3. Economy-Developing local, regional and national economies Science-Activities associated with systematic observations, experiments and processes for the explanation of observable phenomena Astronomy-
4. Settlement-Building settlements, towns and cities Towns, suburbs and villages-Activities associated with creating, planning and managing urban functions, landscapes and lifestyles in towns, suburbs and villages (none)-
4. Settlement-Building settlements, towns and cities Towns, suburbs and villages-Activities associated with creating, planning and managing urban functions, landscapes and lifestyles in towns, suburbs and villages Country Estate-
4. Settlement-Building settlements, towns and cities Towns, suburbs and villages-Activities associated with creating, planning and managing urban functions, landscapes and lifestyles in towns, suburbs and villages Creating landmark structures and places in regional settings-
8. Culture-Developing cultural institutions and ways of life Creative endeavour-Activities associated with the production and performance of literary, artistic, architectural and other imaginative, interpretive or inventive works; and/or associated with the production and expression of cultural phenomena; and/or environments that have inspired such creative activities. Building in response to natural landscape features.-
8. Culture-Developing cultural institutions and ways of life Creative endeavour-Activities associated with the production and performance of literary, artistic, architectural and other imaginative, interpretive or inventive works; and/or associated with the production and expression of cultural phenomena; and/or environments that have inspired such creative activities. Landscaping - Victorian gardenesque style-
8. Culture-Developing cultural institutions and ways of life Domestic life-Activities associated with creating, maintaining, living in and working around houses and institutions. Living in a rural homestead-
8. Culture-Developing cultural institutions and ways of life Leisure-Activities associated with recreation and relaxation Visiting heritage places-
9. Phases of Life-Marking the phases of life Persons-Activities of, and associations with, identifiable individuals, families and communal groups Associations with John Tebbutt Jr., private astronomer-

Assessment of significance

SHR Criteria a)
[Historical significance]
An important and unique group of early and late Victorian buildings remaining in good condition and having an interesting historical genesis. (Sheedy 1975) Associated with amateur astronomer John Tebbutt who achieved international recognition for his work at Windsor.
SHR Criteria c)
[Aesthetic significance]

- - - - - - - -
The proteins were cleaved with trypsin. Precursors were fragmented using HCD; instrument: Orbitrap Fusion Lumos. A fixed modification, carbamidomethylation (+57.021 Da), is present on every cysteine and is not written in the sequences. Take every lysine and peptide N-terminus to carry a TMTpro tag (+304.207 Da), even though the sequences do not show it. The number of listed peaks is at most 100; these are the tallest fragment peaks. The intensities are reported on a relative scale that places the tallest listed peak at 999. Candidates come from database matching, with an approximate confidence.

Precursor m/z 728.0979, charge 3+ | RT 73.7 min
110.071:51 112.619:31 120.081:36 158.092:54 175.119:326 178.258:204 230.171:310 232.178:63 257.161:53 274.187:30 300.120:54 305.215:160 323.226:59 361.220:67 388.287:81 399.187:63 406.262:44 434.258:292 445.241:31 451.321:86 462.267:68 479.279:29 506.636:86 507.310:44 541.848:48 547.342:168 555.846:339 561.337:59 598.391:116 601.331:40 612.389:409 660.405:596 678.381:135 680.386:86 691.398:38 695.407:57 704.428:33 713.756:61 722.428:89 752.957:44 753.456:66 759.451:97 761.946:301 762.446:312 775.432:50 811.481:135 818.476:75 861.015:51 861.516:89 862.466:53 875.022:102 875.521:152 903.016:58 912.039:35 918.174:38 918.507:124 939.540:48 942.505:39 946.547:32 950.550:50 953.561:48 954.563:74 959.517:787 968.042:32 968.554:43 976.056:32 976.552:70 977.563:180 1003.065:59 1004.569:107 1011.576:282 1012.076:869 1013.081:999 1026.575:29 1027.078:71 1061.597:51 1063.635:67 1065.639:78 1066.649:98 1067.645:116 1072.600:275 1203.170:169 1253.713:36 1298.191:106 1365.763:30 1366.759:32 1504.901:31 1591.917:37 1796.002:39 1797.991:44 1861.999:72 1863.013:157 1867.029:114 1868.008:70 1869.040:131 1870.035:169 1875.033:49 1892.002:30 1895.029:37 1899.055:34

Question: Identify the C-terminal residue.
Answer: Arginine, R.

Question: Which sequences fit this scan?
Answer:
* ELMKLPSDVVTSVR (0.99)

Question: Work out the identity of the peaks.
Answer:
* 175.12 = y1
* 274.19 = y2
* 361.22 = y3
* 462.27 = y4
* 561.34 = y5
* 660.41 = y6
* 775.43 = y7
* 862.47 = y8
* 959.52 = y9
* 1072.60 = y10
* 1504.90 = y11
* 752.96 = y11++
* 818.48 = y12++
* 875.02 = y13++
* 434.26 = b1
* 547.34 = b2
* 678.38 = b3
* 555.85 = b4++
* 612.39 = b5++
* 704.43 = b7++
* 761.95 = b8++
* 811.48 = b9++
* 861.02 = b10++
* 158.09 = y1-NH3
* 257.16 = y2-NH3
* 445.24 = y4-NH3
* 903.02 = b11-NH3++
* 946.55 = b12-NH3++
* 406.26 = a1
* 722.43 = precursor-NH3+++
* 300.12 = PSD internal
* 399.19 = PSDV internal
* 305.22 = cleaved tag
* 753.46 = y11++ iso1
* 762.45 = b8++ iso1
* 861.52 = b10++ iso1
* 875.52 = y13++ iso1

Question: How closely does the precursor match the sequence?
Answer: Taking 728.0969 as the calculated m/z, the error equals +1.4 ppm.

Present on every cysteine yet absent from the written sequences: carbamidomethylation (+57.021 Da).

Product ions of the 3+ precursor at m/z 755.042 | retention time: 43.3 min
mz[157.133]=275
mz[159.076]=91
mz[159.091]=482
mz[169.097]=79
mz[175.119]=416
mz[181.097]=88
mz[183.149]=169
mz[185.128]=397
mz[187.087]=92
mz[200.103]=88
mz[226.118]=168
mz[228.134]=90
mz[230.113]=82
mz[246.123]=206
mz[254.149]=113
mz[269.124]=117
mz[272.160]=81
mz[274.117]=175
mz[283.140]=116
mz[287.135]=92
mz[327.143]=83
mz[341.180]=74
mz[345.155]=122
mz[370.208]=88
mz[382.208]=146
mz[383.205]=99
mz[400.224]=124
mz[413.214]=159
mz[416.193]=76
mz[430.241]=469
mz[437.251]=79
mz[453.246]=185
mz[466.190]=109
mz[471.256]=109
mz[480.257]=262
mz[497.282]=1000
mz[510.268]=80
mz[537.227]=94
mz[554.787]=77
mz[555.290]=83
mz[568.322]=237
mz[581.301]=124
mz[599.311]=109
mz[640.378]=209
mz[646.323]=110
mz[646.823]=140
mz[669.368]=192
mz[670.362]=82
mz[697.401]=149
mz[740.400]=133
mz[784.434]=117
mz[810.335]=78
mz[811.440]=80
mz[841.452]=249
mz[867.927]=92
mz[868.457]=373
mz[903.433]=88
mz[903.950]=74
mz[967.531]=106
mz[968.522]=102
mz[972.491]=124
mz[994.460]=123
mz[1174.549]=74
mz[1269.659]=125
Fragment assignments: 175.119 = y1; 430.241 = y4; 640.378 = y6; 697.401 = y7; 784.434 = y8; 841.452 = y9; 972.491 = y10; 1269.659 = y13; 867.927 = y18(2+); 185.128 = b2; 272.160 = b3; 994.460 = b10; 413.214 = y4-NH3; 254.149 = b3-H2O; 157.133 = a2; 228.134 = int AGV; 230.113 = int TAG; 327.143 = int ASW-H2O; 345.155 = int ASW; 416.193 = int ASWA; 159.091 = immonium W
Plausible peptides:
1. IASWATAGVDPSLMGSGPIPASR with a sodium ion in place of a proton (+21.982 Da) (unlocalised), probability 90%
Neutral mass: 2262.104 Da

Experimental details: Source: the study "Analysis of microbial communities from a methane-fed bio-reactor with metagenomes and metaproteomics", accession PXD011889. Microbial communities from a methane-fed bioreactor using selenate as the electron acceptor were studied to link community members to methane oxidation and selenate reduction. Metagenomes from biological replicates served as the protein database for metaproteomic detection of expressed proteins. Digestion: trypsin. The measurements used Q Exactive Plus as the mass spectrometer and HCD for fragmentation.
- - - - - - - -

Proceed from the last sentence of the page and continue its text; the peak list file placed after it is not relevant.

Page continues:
Unusual and fine early observatory structure. The buildings, with the surrounding rural landscape, make an outstanding contribution to the north eastern area of Windsor. (Sheedy 1975)
SHR Criteria f)
[Rarity]
Rare early private observatory.
SHR Criteria g)
[Representativeness]
Characteristic of early colonial houses in the area.
Integrity/Intactness: Good condition.
Assessment criteria: Items are assessed against the PDF State Heritage Register (SHR) Criteria to determine the level of significance. Refer to the Listings below for the level of statutory protection.

Procedures /Exemptions

Section of actDescriptionTitleCommentsAction date
57(2)Exemption to allow workHeritage Act general maintenance garden maintenance
Also, refer to standard exemptions gazetted 23 October 1998.
Refer to standard exemptions gazetted 23 October 1998.

Order Under Section 57(2) to exempt the following activities from Section 57(1):
(1) The maintenance of any building or item on the site, where maintenance means the continuous protective care of existing material.
(2) Garden maintenance including cultivation, pruning, weed control, the repair and maintenance of existing fences, gates and garden walls, tree surgery but not extensive lopping.
Jul 10 1987
57(2)Exemption to allow workStandard Exemptions SCHEDULE OF STANDARD EXEMPTIONS
HERITAGE ACT 1977
Notice of Order Under Section 57 (2) of the Heritage Act 1977

I, the Minister for Planning, pursuant to subsection 57(2) of the Heritage Act 1977, on the recommendation of the Heritage Council of New South Wales, do by this Order:

1. revoke the Schedule of Exemptions to subsection 57(1) of the Heritage Act made under subsection 57(2) and published in the Government Gazette on 22 February 2008; and

2. grant standard exemptions from subsection 57(1) of the Heritage Act 1977, described in the Schedule attached.

FRANK SARTOR
Minister for Planning
Sydney, 11 July 2008

To view the schedule click on the Standard Exemptions for Works Requiring Heritage Council Approval link below.
Sep 5 2008

PDF Standard exemptions for works requiring Heritage Council approval

Listings

Heritage ListingListing TitleListing NumberGazette DateGazette NumberGazette Page
Heritage Act - State Heritage Register 0002802 Apr 99 271546
Heritage Act - Permanent Conservation Order - former 0002814 Dec 79 1786349
Local Environmental Plan  18 Dec 89   
Register of the National Estate  21 Mar 78   

References, internet links & images

TypeAuthorYearTitleInternet Links
Other   
WrittenASHET News (Australian Society of Historical Engineering Technology)2008John Tebbutt, Ken Beames and their observatories
TourismAttraction Homepage Tebbutt's Observatory View detail
WrittenD Sheedy1975National Trust Classification Card - Tebbutts Observatory
WrittenHelen Proudfoot1987The Historic Buildings of Windsor and Richmond
WrittenLe Sueur, Angela2017'1844 Peninsula House, Windsor - One of a kind - and seeking an owner'
WrittenNichols, Michelle (Local Studies Librarian)2010Macquarie and the Hawkesbury District

Note: internet links may be to web pages, documents or images.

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(Click on thumbnail for full size image and image details)

Data source

The information for this entry comes from the following source:
Name: Heritage Office
Database number: 5045697
File number: EF14/4715; S90/6128;HC 32162